I ended up going with the Cooper AT3 4S. Best all around tire for what I use it for. So far I'm really liking it, great on/light off road performance, amazing wet traction. Haven't used in the snow yet. Nice looking tires.

    Click image for larger version. 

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    A severe snow rated a/t tire like that is probably the best compromise option. The GY Duratracs and BFG A/T KO2 offer that as well. Other extreme snow rated tires include the GY A/T Adventure and Nitto Exo Grappler for trucks. SUVs like yours may offer more options than I have with my pickup, which requires E rated tires.

  37. #37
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    Quote Originally Posted by Jayem View Post
    Not sure that's right, the entire tire needs to have high silica content to flex and conform and grip. As an example, my summer tires can't be used under 20 degrees, they crack, under 40 degrees they are seriously compromised in terms of traction due to the entire tire not flexing and gripping. All-seasons are good down to colder temps, where the entire tire remains pliable, but going cold enough and once again, it will get too hard. Winter tires are for those times when you need the below freezing a lot of the time or want to maximize grip below freezing. It's not just particles on the outside of the tire, that's not how they work. They do wear out fast in the summer.
    I can't speak to the latest Blizzaks, but the older ones (such as the original WS-15) did indeed have multiple layers with different rubber compounds. The outermost layer was extremely soft and gripped incredibly well on snow and ice, but once it was gone, then the tire behaved like a typical all-season.

    The issue in the Midwest is that winter ain't what it used to be. Today it's 11F and snowy, which would be perfect for a set of dedicated snow tires. Just three weeks ago, we were still in a long stretch of dry weather with temps in the mid-40s, and anyone who puts on some miles can kill a set of snows in short order in those conditions.

    I don't pretend to have the right answer for anyone else who operates in these conditions, but the wife's car (an AWD Ford Flex) gets a set of M&S-rated all-seasons and I run all-terrains on my vehicles (BFG A/T KO2s on the van and Michelin LTX A/T2s on my pickup). I'd be making different decisions if I lived in the mountains.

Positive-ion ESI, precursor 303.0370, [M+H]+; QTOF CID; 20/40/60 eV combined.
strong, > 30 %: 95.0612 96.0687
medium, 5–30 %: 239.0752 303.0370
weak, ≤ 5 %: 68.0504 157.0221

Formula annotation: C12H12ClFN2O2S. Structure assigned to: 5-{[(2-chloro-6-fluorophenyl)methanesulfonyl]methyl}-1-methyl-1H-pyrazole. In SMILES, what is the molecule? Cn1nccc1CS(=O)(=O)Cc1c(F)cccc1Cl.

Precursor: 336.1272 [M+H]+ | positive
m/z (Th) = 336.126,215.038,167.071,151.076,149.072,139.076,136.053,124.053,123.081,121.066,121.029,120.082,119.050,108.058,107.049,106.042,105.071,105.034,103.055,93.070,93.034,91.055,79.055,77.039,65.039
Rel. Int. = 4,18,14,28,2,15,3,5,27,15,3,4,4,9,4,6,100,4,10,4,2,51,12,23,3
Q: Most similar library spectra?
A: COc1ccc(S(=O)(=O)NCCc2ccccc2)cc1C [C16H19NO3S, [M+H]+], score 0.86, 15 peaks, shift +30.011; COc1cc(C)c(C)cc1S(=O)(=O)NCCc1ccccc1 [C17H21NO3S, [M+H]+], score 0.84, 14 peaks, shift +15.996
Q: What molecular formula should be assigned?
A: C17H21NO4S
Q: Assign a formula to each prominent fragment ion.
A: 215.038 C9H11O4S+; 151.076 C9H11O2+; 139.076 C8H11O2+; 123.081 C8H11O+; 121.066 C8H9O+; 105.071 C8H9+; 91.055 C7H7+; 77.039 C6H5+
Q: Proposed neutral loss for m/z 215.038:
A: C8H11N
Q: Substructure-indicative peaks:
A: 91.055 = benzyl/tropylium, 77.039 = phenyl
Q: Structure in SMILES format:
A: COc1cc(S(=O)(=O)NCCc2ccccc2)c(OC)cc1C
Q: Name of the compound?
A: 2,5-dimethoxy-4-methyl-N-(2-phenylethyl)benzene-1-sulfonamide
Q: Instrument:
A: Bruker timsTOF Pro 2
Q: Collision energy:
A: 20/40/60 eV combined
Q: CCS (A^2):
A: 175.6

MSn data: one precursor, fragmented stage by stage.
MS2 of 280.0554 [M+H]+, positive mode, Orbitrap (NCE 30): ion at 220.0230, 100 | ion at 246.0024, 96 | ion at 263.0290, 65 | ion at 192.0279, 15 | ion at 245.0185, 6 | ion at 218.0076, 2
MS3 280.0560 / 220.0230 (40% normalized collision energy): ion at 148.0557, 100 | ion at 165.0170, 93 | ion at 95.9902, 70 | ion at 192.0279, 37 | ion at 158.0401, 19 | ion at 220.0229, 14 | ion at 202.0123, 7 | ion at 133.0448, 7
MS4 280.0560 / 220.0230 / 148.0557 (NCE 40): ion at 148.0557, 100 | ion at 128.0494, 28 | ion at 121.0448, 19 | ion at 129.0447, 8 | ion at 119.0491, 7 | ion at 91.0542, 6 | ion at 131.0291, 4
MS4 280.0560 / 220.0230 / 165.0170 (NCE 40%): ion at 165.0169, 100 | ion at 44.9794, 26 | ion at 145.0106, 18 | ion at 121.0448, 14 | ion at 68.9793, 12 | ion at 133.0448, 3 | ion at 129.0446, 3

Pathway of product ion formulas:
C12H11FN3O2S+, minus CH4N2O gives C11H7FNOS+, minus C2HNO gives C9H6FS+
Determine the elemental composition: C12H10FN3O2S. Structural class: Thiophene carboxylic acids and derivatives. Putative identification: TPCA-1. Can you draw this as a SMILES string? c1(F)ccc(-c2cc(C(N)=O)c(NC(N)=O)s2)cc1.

38. #38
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    Quote Originally Posted by twodownzero View Post
    A severe snow rated a/t tire like that is probably the best compromise option. The GY Duratracs and BFG A/T KO2 offer that as well. Other extreme snow rated tires include the GY A/T Adventure and Nitto Exo Grappler for trucks. SUVs like yours may offer more options than I have with my pickup, which requires E rated tires.
    I think the best compromise for (4) 'equal' seasons are the Nokians:

    https://www.nokiantires.com/all-weat...ian-wr-g4-suv/

    They are a bit more winter-centric, certainly don't look cool and are not as good as the ones you mention in the mud and rocks, but probably a bit better in the sand, but a good overall compromise...guys seem to love em' here in Oregon for year round use....

  39. #39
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    Just adding a note to this thread for other folks looking into which snow tire to get. I've run both Bridgestone Blizzaks (WS70s) and Michelin X-Ice winter tires (Xi3 and Latitude Xi2s). The Blizzaks might be SLIGHTLY better on snow, but I would recommend the Michelin winter tires for people that aren't 100% on snow/ice all winter. Driving from the SF Bay Area to Tahoe is similar to our conditions here in the Seattle area. We very rarely get snow in the metro area, but there is snow on the ground about 5 months out of the year 40 minutes east of us.

    The Blizzaks do great on snow and ice, but have a more vague steering feel due to their soft rubber compound. The Michelins with their claim of having a 'silca-based rubber compound' that is firmer at higher temperatures (>32F) while remaining flexible at lower temperatures has a steering response that feels just like all-season tires around the 40-50F temperature range. The Blizzaks in contrast feel distinctly mushy to me in their steering response on dry or wet roads. The Blizzaks aren't much fun to drive on dry or wet roads. The Michelin feel and drive pretty much like our all-season or summer tires.

    The Michelin winter tires also have a 40,000 mile treadwear warranty while the Blizzaks do not have any treadwear warranty. I can vouch for the fact that Blizzaks wear out pretty quickly, while the Michelins last a surprisingly long time.

    This is a Tirerack.com test comparing winter tires for SUVs and Crossovers with quantitative data on handling limits on ice. (Bridgestone Blizzak DM-V2, Michelin Latitude X-Ice Xi2, and Yokohama iceGUARD iG51v): https://www.tirerack.com/tires/tests...y.jsp?ttid=205

    This is a similar Tirerack.com test comparing winter tires for cars: (Bridgestone Blizzak WS80, Dunlop Winter Maxx WM01, Michelin X-Ice Xi3, Yokohama iceGUARD iG52c )

    Also, we are also currently running the Pirelli Scorpion Winter tires because they were one of the few tires that fit my wife's car. I didn't expect that much from them but they seem pretty competent on snow as well as having nice steering response on dry and wet roads: https://www.tirerack.com/tires/tires...nter&tab=Sizes
    Dirt Merchant Bikes
    www.dirtmerchantbikes.com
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  40. #40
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    We ran xice tires on the wifes wagon and Cooper st Maxx on my land Rover this winter. We live in the mountains in co and ski every weekend. This setup worked really well. Note the Cooper's aren't snow tires but I've found them to be excellent in the snow.